Population Structuring and Connectivity Among Micropterus dolomieu Populations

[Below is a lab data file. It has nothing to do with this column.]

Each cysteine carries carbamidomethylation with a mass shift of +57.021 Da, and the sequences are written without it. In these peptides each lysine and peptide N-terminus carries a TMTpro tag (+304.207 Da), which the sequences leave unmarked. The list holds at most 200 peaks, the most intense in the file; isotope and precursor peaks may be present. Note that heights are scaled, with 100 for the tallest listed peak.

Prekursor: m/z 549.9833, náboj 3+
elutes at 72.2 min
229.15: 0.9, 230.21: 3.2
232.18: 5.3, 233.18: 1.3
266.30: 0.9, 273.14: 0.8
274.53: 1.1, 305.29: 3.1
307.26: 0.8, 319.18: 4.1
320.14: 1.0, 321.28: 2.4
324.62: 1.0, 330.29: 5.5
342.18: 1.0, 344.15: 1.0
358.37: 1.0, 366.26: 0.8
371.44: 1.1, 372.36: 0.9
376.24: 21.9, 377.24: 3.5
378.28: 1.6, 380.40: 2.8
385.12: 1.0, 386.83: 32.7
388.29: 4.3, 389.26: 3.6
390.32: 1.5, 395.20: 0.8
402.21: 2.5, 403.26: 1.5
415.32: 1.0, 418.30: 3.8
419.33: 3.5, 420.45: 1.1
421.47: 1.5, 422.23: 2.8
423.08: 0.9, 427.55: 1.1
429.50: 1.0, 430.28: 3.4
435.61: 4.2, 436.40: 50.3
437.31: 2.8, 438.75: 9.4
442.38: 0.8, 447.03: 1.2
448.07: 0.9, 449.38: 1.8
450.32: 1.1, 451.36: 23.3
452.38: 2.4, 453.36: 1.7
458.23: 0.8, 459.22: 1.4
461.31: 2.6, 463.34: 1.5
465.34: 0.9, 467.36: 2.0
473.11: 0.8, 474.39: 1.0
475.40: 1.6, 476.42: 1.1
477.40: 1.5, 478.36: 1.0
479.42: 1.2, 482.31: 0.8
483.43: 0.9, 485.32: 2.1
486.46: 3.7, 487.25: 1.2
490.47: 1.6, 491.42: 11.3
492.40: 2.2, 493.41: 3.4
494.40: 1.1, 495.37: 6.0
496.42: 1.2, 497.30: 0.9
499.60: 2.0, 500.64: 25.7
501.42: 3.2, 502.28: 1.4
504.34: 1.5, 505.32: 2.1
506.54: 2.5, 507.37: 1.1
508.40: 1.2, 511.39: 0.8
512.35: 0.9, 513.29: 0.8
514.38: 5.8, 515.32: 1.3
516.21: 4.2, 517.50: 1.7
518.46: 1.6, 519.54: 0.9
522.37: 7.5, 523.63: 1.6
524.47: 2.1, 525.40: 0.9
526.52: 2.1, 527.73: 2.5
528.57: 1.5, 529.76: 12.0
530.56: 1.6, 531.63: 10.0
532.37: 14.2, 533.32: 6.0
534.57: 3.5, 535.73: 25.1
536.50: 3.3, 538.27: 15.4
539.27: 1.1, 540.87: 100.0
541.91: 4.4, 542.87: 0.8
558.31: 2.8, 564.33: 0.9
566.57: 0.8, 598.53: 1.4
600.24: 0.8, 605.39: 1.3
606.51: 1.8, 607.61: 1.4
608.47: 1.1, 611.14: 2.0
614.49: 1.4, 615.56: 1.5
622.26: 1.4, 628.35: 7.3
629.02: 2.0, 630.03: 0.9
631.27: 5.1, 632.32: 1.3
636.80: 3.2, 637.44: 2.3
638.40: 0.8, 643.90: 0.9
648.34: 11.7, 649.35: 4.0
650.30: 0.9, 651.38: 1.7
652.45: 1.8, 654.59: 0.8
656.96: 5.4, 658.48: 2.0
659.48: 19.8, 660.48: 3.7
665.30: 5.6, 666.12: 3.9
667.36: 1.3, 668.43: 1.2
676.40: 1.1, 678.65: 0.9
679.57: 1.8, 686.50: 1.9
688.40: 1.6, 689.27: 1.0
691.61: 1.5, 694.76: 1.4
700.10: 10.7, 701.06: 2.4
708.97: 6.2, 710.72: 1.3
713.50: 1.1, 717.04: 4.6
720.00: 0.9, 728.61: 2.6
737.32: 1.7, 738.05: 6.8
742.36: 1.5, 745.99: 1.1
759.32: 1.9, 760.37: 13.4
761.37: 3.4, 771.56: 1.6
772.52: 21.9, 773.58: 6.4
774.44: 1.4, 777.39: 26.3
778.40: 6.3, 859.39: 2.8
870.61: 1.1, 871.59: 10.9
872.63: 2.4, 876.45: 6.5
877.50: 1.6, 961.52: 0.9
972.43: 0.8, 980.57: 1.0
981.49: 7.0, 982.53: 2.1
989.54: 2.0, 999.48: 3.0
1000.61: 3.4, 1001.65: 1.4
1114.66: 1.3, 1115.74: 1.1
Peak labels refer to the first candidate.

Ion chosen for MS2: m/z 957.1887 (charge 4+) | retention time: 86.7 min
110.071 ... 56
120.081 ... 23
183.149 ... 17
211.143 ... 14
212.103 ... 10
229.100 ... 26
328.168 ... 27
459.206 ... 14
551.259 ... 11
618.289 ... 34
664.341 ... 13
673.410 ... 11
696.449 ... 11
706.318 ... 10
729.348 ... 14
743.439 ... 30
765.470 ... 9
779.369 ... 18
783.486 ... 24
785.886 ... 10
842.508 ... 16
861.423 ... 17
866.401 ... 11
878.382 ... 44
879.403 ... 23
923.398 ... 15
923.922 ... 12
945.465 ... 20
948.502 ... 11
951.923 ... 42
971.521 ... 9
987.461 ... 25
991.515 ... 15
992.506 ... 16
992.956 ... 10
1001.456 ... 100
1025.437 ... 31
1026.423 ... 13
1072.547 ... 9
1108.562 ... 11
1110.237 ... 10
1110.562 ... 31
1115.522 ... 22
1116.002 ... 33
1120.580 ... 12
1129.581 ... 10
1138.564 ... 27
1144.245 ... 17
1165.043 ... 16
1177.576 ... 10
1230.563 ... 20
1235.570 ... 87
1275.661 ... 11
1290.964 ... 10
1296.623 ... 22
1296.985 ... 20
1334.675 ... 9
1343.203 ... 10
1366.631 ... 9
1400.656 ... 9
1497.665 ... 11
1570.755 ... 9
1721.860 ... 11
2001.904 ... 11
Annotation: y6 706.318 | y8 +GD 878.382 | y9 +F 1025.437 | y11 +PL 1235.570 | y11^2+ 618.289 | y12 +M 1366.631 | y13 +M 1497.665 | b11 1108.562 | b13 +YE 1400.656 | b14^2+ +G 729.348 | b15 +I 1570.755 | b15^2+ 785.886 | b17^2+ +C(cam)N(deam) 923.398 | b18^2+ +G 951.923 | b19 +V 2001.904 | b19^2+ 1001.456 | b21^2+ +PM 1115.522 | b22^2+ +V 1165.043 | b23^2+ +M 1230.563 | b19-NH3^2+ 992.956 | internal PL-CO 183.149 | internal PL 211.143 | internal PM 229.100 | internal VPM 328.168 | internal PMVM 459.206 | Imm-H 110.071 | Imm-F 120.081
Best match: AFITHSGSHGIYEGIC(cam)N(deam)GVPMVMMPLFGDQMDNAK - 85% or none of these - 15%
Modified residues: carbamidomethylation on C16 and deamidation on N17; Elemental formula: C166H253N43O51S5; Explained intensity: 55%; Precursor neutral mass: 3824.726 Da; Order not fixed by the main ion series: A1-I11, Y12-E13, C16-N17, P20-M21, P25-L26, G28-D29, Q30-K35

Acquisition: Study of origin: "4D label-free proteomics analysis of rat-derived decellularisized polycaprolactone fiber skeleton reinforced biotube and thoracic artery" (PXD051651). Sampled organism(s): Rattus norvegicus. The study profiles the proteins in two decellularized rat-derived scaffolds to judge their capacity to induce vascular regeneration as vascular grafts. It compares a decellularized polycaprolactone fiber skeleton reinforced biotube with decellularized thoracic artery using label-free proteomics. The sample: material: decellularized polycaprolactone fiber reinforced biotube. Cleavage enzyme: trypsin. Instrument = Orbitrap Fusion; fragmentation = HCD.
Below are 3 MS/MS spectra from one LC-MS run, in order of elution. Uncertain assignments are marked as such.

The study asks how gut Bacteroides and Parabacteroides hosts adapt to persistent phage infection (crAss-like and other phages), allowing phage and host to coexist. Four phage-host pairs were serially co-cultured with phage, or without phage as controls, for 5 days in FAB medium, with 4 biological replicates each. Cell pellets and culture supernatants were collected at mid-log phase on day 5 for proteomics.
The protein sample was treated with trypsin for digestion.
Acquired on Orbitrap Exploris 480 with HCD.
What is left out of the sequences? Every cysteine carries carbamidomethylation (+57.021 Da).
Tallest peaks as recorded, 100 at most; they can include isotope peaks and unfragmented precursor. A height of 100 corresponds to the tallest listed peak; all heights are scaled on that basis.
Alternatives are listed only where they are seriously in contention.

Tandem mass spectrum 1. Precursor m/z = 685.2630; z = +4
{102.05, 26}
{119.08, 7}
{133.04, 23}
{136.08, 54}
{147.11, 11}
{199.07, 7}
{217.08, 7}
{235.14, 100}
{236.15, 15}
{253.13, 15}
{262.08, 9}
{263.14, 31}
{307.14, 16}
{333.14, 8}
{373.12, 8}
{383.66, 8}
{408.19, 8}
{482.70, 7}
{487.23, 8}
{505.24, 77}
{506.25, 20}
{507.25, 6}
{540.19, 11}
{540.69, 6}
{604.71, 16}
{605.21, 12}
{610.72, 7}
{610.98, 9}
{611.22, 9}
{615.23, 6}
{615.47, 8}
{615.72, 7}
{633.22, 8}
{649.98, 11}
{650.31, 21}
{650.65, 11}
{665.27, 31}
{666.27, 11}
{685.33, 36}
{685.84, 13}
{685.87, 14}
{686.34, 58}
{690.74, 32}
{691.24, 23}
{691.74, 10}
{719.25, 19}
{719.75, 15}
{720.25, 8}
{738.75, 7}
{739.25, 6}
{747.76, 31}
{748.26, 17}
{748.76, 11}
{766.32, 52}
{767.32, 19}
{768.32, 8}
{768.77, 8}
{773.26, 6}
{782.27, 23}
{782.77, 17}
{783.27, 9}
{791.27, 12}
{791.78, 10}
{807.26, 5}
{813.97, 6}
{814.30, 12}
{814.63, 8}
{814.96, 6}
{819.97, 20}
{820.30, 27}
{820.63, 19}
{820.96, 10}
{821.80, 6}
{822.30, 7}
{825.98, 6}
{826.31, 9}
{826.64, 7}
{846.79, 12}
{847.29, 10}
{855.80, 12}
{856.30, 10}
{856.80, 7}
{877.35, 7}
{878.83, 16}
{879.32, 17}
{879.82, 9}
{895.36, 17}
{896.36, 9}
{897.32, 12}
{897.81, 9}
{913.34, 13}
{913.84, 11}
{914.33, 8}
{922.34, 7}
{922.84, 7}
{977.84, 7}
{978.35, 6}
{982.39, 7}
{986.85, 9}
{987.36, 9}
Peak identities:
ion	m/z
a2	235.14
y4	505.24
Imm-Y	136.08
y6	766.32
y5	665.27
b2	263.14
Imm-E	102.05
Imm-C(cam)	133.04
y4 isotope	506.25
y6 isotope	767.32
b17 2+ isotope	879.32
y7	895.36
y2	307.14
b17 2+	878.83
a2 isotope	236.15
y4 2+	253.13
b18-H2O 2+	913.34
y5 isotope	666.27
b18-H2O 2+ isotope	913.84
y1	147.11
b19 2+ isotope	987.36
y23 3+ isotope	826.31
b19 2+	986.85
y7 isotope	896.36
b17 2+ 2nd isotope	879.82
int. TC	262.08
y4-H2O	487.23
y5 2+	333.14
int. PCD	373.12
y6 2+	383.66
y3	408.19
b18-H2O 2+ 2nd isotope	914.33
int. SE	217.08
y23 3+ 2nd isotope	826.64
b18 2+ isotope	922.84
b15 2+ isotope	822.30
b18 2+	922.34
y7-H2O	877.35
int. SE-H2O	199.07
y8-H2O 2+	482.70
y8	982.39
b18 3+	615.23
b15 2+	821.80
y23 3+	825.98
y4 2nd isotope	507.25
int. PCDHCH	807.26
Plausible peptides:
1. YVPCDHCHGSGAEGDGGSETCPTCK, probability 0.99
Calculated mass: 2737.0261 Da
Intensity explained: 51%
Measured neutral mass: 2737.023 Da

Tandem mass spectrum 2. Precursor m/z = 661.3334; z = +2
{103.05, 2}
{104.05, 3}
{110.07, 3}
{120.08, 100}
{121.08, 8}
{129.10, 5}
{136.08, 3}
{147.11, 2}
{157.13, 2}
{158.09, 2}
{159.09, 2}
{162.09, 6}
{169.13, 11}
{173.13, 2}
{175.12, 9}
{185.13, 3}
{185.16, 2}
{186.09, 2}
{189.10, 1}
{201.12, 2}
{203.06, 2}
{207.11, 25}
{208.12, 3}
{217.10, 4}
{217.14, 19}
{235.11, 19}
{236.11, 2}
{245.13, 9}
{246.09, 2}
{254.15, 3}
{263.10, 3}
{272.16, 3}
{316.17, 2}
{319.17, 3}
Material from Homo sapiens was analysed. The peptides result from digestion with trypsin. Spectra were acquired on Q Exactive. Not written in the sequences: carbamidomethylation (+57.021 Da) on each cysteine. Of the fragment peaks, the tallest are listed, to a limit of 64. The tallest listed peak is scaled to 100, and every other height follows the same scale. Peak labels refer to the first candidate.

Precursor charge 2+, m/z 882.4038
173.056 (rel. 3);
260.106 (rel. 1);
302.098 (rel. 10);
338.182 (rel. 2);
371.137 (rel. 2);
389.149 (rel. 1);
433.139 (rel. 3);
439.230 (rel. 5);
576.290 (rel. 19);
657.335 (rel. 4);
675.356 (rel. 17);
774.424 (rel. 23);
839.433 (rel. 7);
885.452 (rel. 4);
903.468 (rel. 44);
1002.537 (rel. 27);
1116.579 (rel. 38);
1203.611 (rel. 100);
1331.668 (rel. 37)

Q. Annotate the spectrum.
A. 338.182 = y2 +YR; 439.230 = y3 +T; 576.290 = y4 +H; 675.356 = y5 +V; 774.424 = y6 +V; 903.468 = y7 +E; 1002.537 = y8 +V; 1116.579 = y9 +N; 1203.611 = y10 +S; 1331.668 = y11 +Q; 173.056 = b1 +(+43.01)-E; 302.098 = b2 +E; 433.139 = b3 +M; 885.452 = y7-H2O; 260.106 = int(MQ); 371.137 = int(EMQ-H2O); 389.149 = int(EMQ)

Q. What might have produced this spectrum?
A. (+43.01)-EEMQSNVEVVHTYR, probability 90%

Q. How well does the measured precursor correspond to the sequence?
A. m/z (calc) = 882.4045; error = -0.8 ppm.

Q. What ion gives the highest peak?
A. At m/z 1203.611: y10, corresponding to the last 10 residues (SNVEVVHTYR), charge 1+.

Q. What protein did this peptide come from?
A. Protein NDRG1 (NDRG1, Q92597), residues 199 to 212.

In the present study, we predicted that, following directed dispersal, one would observe marked population structuring and little within population variance. Our results corroborate this to some extent, as significant population differentiation was detected. However, this was most likely a result of IBD (Supplementary Figure 6), with more genetic structuring than expected over short distances, and less genetic structuring than expected over large distances, as revealed by the spatial autocorrelation (Figure 6). Furthermore, the low number of first-generation migrants detected further support this notion. These findings are in line with previous work, describing riverine M. dolomieu inhabitants as sedentary, establishing and guarding home ranges and displaying nest site fidelity (Todd and Rabeni, 1989; Ridgway and Shuter, 1996). In contrast to our prediction, high levels of within locality variation were observed. This can potentially be explained by two alternative hypotheses, as suggested by Barluenga and Meyer (2005). Firstly, a large heterogenous lineage of smallmouth bass could have colonized the Olifants River, differentiating into several groups along the diverse river course. Secondly, multiple genetically diverse lineages of smallmouth bass colonized the Olifants River, homogenizing the gene pool post introduction. Considering M. dolomieu’s invasion history and the supposedly multiple introductions of smallmouth bass into South Africa, and likely the Olifants River system (Diedericks et al., 2018a), the latter hypothesis seems most probable. Moreover, the existence of a Wahlund effect (Wahlund, 1928), i.e., the presence of (cryptic) cohorts in what is believed to be one genetically homogeneous sample, further supports the hypothesis of multiple introductions. The underlying causes for a Wahlund effect are thought to be geographic barriers and genetic drift, although relatedness and inbreeding could also contribute (Castric et al., 2002). Several aspects of the current study system are in line with the characteristics of a Wahlund effect. Firstly, the presence of a dispersal barrier, the Clanwilliam Dam sluice gates, prohibits movement for fish from localities A – C to the main stem. Secondly, genetic drift could have been promoted through sudden immigration, as would be expected during an introduction event (Lee, 2002). Thirdly, as fish are known to shoal with kin (Brown and Brown, 1996; Gerlach et al., 2001; Castric et al., 2002; Dehais et al., 2010) it is highly probable that genetically related individuals were sampled in the present study, as suggested by the similarity in age classes within each locality (Supplementary Data Sheet 1). Lastly, the high levels of inbreeding detected could be ascribed to non-random mating, driven by nest site fidelity (Dehais et al., 2010), a trait displayed by smallmouth bass (Todd and Rabeni, 1989; Ridgway and Shuter, 1996). Despite the aforementioned, the Ratel tributary (locality J) was shown to be genetically distinct when compared to the rest of the individuals, as suggested by the STRUCTURE and genetic PCA results (Figure 5 and Supplementary Figure 4). Moreover, the assignment test showed limited dispersal from the Ratel to downstream populations despite the absence of any geographical barriers. Numerous studies have revealed similar patterns. For example, higher genetic differentiation was found in introduced smallmouth bass inhabiting the tributaries of the Susquehanna River basin compared to the main stem (Schall et al., 2017). In addition, Hendry et al. (2002) found high genetic divergence and little gene flow among stickleback populations inhabiting an inlet stream and a lake. Likewise, Carlsson et al. (1999) demonstrate fewer brown trout exchanges between a tributary and main stem than within the main stem itself. Tributaries are often ecologically differentiated thereby supporting locally adapted populations that rarely disperse into the main stream (Dehais et al., 2010). In contrast to the Ratel and Jan Dissels tributaries which sustain permanent water flow, individuals inhabiting the mainstem of the Olifants River face the risk of becoming trapped as sections of the river become disconnected and dry up during summer. This may force M. dolomieu to disperse either up- (locality J) or downstream (locality D and subsequently A-C if the sluice gates are opened) to other freshwater habitats with better environmental conditions (Whitledge et al., 2002; Westhoff et al., 2016), and could ultimately result in the limited population structuring within the main stem.